When I was very young, I didn't want to be a writer. I wanted to be a grandma. After all, grandmas don't have to work, they enjoy the company of children whenever they desire, and whenever they don't, they send them home to their parents. I would wear a large-old fashioned hat, have salt-and-pepper Gibson girl hair, and grow roses.
When I discovered that grandma-ing was not a career, I settled on writing as second best.
I began dictating my first stories to my mother before I could write. I filled notebooks in elementary school, and in middle school and high school, I wrote over 800 manuscript pages in my spare time as well as four plays that saw production.
Yet I never seriously considered writing as a career after elementary school. Writers starve, I was always told; a writer makes a decent wage about as often as pigs fly. And I wanted to make money, so I moved from Texas to Indiana to enroll in Purdue's engineering program.
I hated it.
Finally, I decided there was a good deal of difference between being good at a thing and liking it and that liking it was more important, so I left engineering. After changing my major a second time, I still managed to graduate in four years with majors in English and Spanish and a minor in religious studiesand almost another major in creative writing if illness hadn't prevented me from completing it. Meanwhile, I wrote three manuscripts and began submitting them and collecting rejection letters.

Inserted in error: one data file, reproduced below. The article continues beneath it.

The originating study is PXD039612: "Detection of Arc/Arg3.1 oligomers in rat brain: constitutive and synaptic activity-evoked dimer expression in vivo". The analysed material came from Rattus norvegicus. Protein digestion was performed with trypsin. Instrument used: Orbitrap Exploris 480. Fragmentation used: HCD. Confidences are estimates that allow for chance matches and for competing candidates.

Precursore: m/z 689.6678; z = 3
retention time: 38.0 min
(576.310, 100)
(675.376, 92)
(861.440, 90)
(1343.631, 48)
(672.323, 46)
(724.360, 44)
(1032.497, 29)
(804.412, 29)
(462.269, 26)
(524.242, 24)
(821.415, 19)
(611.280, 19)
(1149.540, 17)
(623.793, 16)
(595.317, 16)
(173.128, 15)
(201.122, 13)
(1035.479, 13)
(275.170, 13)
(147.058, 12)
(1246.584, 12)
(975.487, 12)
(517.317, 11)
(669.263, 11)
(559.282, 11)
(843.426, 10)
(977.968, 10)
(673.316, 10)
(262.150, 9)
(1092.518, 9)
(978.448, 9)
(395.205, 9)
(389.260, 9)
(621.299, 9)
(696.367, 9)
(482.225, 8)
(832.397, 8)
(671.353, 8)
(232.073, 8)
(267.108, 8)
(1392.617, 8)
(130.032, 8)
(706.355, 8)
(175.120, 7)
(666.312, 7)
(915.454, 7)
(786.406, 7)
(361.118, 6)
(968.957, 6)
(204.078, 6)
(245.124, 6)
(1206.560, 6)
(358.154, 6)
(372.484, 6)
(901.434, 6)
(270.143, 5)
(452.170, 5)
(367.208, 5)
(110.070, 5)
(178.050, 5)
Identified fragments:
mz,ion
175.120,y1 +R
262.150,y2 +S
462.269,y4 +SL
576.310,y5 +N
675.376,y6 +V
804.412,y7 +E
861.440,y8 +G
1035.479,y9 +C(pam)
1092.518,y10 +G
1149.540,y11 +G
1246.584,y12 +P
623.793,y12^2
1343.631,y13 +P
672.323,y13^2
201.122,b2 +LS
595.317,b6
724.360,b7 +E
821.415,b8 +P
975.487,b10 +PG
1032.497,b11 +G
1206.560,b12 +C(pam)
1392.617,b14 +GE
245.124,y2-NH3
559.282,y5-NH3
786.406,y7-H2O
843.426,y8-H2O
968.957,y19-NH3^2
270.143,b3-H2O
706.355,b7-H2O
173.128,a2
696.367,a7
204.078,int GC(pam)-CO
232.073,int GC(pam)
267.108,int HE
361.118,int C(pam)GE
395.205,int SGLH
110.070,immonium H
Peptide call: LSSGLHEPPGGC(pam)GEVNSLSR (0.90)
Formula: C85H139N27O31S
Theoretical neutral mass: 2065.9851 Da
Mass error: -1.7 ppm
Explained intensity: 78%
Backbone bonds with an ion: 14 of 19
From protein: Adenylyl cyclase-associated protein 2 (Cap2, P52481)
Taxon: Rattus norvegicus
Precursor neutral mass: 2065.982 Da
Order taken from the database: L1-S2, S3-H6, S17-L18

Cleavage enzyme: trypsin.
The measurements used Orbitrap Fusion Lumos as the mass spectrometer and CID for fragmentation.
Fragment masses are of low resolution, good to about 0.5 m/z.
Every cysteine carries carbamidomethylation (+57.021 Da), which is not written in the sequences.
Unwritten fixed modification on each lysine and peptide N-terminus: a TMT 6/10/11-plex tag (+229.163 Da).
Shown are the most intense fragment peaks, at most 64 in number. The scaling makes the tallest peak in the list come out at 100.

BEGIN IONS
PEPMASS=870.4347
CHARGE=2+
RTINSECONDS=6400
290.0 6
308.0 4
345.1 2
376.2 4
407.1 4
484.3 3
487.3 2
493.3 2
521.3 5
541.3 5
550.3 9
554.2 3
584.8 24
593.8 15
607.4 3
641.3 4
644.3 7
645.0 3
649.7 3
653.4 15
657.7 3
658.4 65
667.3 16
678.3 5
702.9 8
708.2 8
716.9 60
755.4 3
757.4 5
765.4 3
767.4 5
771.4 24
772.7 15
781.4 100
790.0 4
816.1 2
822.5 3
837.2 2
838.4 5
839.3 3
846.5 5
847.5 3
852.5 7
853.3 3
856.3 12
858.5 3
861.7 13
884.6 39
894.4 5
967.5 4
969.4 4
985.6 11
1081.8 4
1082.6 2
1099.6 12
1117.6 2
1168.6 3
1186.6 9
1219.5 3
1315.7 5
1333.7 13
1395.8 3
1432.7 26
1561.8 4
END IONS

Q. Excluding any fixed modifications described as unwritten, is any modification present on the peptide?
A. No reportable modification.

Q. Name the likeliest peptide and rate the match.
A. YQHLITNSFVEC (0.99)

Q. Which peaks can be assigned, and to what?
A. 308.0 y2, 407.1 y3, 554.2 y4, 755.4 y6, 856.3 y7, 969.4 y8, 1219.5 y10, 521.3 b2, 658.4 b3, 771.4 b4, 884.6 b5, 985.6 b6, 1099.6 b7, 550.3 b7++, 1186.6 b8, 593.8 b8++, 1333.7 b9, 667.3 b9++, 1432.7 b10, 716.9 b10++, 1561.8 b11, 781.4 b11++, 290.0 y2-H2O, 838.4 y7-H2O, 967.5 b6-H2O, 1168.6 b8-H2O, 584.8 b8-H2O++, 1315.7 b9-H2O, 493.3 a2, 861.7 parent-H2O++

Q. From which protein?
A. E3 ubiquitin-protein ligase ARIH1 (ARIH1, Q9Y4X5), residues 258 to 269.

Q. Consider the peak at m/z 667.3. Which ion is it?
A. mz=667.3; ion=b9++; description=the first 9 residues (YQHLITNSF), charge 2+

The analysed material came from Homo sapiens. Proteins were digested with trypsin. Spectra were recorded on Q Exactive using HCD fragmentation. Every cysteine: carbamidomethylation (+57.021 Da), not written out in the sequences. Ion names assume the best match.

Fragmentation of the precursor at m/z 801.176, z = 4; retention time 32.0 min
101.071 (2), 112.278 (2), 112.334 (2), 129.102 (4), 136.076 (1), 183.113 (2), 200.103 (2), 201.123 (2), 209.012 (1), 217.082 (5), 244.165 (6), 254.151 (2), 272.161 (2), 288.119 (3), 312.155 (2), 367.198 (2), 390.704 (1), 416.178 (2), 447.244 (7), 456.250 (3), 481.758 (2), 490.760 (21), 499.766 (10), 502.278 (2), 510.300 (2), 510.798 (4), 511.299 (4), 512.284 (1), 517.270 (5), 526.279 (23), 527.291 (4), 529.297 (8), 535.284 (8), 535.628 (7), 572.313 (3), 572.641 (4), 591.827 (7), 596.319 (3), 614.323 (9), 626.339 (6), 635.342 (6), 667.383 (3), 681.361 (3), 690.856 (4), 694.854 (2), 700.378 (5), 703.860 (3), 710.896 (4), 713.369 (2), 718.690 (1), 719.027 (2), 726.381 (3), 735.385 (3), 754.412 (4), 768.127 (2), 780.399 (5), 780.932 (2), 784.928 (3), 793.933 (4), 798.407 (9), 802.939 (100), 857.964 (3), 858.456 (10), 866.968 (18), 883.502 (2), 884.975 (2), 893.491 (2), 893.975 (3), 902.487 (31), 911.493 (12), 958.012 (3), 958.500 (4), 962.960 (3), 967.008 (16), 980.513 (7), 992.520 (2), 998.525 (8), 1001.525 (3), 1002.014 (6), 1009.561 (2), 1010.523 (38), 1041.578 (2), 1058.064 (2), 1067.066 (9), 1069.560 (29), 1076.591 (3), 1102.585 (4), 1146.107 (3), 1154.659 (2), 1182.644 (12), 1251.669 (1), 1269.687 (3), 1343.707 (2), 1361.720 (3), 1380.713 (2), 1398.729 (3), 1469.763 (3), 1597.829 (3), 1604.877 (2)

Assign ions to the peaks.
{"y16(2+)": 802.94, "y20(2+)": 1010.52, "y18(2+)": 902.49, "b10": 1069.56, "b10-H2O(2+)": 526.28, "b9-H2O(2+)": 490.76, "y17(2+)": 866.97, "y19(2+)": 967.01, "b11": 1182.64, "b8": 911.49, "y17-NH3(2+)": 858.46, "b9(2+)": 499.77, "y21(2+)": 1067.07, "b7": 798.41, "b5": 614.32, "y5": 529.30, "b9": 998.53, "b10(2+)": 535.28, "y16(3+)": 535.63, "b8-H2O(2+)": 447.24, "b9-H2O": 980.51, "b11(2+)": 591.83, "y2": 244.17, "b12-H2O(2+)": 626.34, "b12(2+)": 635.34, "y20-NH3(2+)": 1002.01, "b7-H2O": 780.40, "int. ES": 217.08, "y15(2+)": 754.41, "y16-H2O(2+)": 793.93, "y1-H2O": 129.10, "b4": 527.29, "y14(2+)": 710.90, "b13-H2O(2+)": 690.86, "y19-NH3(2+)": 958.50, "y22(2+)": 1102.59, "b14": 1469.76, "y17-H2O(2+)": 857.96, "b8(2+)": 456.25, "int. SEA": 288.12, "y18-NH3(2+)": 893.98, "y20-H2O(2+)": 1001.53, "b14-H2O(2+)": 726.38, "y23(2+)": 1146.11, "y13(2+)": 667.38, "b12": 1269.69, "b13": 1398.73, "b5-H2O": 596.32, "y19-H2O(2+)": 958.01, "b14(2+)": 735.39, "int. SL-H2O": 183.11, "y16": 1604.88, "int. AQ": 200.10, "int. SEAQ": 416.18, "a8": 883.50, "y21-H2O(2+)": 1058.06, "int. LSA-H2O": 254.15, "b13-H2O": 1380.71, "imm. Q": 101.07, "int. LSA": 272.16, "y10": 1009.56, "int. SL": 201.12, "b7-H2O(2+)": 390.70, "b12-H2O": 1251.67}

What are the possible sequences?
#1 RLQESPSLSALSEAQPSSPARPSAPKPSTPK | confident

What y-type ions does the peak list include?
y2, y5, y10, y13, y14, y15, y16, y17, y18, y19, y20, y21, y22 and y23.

After graduation, I married a wonderful computer scientist I met my sophomore year, and so far we have one son, "the Bear." I got published a year and a half after graduation, with my first book releasing in 2005. Since then, I have completed six books and aim to have finished at least 12 before I turn thirty!
We started out in New Mexico, where I renovated a house amid other insanities. We're now living in the Washington, D.C. area, where I write full time and homeschool the Bear.
Visit her website at www.lydiajoyce.com.